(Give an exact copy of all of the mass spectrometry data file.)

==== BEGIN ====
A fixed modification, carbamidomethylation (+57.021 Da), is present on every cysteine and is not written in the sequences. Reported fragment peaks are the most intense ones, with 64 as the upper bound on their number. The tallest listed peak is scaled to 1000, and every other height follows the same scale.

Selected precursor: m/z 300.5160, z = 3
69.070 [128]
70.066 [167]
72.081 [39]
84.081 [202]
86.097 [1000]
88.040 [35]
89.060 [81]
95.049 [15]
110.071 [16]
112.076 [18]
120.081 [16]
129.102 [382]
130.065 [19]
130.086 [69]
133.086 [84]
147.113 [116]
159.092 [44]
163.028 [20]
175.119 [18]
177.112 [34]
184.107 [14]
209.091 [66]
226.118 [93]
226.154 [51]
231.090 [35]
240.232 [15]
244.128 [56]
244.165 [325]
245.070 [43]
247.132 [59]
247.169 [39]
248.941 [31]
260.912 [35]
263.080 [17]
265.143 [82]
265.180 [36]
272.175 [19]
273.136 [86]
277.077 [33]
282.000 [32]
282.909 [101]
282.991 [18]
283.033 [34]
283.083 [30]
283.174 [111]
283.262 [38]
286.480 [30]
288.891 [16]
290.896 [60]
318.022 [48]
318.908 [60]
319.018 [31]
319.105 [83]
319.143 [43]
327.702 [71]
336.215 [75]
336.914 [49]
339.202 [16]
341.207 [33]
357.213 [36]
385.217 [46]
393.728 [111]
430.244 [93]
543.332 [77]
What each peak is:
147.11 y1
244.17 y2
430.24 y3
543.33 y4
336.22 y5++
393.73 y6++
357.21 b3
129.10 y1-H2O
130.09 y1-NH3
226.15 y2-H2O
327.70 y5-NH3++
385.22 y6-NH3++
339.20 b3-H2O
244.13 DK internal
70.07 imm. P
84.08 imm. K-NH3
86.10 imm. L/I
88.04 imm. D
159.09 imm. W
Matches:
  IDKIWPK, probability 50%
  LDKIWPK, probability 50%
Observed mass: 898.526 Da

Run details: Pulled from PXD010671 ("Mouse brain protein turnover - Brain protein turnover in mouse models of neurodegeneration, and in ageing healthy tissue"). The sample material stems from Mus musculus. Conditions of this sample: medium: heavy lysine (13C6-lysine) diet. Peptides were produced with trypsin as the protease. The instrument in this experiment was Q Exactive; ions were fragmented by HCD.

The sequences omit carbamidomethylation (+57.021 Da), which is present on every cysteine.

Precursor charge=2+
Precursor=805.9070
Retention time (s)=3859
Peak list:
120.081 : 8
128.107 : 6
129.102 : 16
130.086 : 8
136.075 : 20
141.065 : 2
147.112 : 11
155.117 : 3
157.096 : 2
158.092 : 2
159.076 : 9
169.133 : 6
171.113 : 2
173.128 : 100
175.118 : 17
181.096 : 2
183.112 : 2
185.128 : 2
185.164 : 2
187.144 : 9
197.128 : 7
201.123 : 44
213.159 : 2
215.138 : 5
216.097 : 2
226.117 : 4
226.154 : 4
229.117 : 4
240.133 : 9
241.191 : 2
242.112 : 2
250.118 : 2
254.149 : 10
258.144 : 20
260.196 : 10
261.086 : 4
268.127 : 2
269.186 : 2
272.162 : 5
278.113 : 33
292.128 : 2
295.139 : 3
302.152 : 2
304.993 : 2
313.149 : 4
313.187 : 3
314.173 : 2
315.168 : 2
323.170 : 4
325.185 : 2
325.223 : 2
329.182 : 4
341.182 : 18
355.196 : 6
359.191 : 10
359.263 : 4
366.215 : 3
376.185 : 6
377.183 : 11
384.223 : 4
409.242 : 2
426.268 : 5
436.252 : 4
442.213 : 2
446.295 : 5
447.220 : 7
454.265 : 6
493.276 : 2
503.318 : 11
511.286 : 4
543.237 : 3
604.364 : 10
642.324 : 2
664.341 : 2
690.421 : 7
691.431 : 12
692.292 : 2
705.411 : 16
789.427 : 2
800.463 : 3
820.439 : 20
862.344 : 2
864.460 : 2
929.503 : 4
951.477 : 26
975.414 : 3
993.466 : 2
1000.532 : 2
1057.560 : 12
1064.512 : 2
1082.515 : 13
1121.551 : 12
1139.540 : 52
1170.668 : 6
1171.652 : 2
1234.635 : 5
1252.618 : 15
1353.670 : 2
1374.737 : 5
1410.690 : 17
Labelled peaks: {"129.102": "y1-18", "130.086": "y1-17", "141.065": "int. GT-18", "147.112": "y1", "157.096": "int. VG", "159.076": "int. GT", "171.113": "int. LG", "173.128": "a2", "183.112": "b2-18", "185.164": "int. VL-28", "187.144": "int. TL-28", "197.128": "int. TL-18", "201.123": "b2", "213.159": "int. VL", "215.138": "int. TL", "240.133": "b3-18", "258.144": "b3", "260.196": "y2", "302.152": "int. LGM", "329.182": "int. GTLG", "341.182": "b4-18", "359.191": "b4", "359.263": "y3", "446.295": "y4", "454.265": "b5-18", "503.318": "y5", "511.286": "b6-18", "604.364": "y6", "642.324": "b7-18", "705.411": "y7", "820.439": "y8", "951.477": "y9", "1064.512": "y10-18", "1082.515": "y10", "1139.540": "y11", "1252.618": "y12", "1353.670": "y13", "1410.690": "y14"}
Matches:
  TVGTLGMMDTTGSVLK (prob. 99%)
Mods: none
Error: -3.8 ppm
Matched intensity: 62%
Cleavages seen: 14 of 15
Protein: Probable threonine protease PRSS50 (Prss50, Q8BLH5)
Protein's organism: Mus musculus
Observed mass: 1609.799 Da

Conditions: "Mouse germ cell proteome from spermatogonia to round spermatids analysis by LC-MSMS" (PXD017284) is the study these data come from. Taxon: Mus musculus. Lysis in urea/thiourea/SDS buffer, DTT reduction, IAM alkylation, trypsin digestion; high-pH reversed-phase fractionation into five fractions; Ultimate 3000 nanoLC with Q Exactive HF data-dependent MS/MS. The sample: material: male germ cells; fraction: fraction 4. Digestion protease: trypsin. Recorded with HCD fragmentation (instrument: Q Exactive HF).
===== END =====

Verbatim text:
A fixed modification, carbamidomethylation (+57.021 Da), is present on every cysteine and is not written in the sequences. Reported fragment peaks are the most intense ones, with 64 as the upper bound on their number. The tallest listed peak is scaled to 1000, and every other height follows the same scale.

Selected precursor: m/z 300.5160, z = 3
69.070 [128]
70.066 [167]
72.081 [39]
84.081 [202]
86.097 [1000]
88.040 [35]
89.060 [81]
95.049 [15]
110.071 [16]
112.076 [18]
120.081 [16]
129.102 [382]
130.065 [19]
130.086 [69]
133.086 [84]
147.113 [116]
159.092 [44]
163.028 [20]
175.119 [18]
177.112 [34]
184.107 [14]
209.091 [66]
226.118 [93]
226.154 [51]
231.090 [35]
240.232 [15]
244.128 [56]
244.165 [325]
245.070 [43]
247.132 [59]
247.169 [39]
248.941 [31]
260.912 [35]
263.080 [17]
265.143 [82]
265.180 [36]
272.175 [19]
273.136 [86]
277.077 [33]
282.000 [32]
282.909 [101]
282.991 [18]
283.033 [34]
283.083 [30]
283.174 [111]
283.262 [38]
286.480 [30]
288.891 [16]
290.896 [60]
318.022 [48]
318.908 [60]
319.018 [31]
319.105 [83]
319.143 [43]
327.702 [71]
336.215 [75]
336.914 [49]
339.202 [16]
341.207 [33]
357.213 [36]
385.217 [46]
393.728 [111]
430.244 [93]
543.332 [77]
What each peak is:
147.11 y1
244.17 y2
430.24 y3
543.33 y4
336.22 y5++
393.73 y6++
357.21 b3
129.10 y1-H2O
130.09 y1-NH3
226.15 y2-H2O
327.70 y5-NH3++
385.22 y6-NH3++
339.20 b3-H2O
244.13 DK internal
70.07 imm. P
84.08 imm. K-NH3
86.10 imm. L/I
88.04 imm. D
159.09 imm. W
Matches:
  IDKIWPK, probability 50%
  LDKIWPK, probability 50%
Observed mass: 898.526 Da

Run details: Pulled from PXD010671 ("Mouse brain protein turnover - Brain protein turnover in mouse models of neurodegeneration, and in ageing healthy tissue"). The sample material stems from Mus musculus. Conditions of this sample: medium: heavy lysine (13C6-lysine) diet. Peptides were produced with trypsin as the protease. The instrument in this experiment was Q Exactive; ions were fragmented by HCD.

The sequences omit carbamidomethylation (+57.021 Da), which is present on every cysteine.

Precursor charge=2+
Precursor=805.9070
Retention time (s)=3859
Peak list:
120.081 : 8
128.107 : 6
129.102 : 16
130.086 : 8
136.075 : 20
141.065 : 2
147.112 : 11
155.117 : 3
157.096 : 2
158.092 : 2
159.076 : 9
169.133 : 6
171.113 : 2
173.128 : 100
175.118 : 17
181.096 : 2
183.112 : 2
185.128 : 2
185.164 : 2
187.144 : 9
197.128 : 7
201.123 : 44
213.159 : 2
215.138 : 5
216.097 : 2
226.117 : 4
226.154 : 4
229.117 : 4
240.133 : 9
241.191 : 2
242.112 : 2
250.118 : 2
254.149 : 10
258.144 : 20
260.196 : 10
261.086 : 4
268.127 : 2
269.186 : 2
272.162 : 5
278.113 : 33
292.128 : 2
295.139 : 3
302.152 : 2
304.993 : 2
313.149 : 4
313.187 : 3
314.173 : 2
315.168 : 2
323.170 : 4
325.185 : 2
325.223 : 2
329.182 : 4
341.182 : 18
355.196 : 6
359.191 : 10
359.263 : 4
366.215 : 3
376.185 : 6
377.183 : 11
384.223 : 4
409.242 : 2
426.268 : 5
436.252 : 4
442.213 : 2
446.295 : 5
447.220 : 7
454.265 : 6
493.276 : 2
503.318 : 11
511.286 : 4
543.237 : 3
604.364 : 10
642.324 : 2
664.341 : 2
690.421 : 7
691.431 : 12
692.292 : 2
705.411 : 16
789.427 : 2
800.463 : 3
820.439 : 20
862.344 : 2
864.460 : 2
929.503 : 4
951.477 : 26
975.414 : 3
993.466 : 2
1000.532 : 2
1057.560 : 12
1064.512 : 2
1082.515 : 13
1121.551 : 12
1139.540 : 52
1170.668 : 6
1171.652 : 2
1234.635 : 5
1252.618 : 15
1353.670 : 2
1374.737 : 5
1410.690 : 17
Labelled peaks: {"129.102": "y1-18", "130.086": "y1-17", "141.065": "int. GT-18", "147.112": "y1", "157.096": "int. VG", "159.076": "int. GT", "171.113": "int. LG", "173.128": "a2", "183.112": "b2-18", "185.164": "int. VL-28", "187.144": "int. TL-28", "197.128": "int. TL-18", "201.123": "b2", "213.159": "int. VL", "215.138": "int. TL", "240.133": "b3-18", "258.144": "b3", "260.196": "y2", "302.152": "int. LGM", "329.182": "int. GTLG", "341.182": "b4-18", "359.191": "b4", "359.263": "y3", "446.295": "y4", "454.265": "b5-18", "503.318": "y5", "511.286": "b6-18", "604.364": "y6", "642.324": "b7-18", "705.411": "y7", "820.439": "y8", "951.477": "y9", "1064.512": "y10-18", "1082.515": "y10", "1139.540": "y11", "1252.618": "y12", "1353.670": "y13", "1410.690": "y14"}
Matches:
  TVGTLGMMDTTGSVLK (prob. 99%)
Mods: none
Error: -3.8 ppm
Matched intensity: 62%
Cleavages seen: 14 of 15
Protein: Probable threonine protease PRSS50 (Prss50, Q8BLH5)
Protein's organism: Mus musculus
Observed mass: 1609.799 Da

Conditions: "Mouse germ cell proteome from spermatogonia to round spermatids analysis by LC-MSMS" (PXD017284) is the study these data come from. Taxon: Mus musculus. Lysis in urea/thiourea/SDS buffer, DTT reduction, IAM alkylation, trypsin digestion; high-pH reversed-phase fractionation into five fractions; Ultimate 3000 nanoLC with Q Exactive HF data-dependent MS/MS. The sample: material: male germ cells; fraction: fraction 4. Digestion protease: trypsin. Recorded with HCD fragmentation (instrument: Q Exactive HF).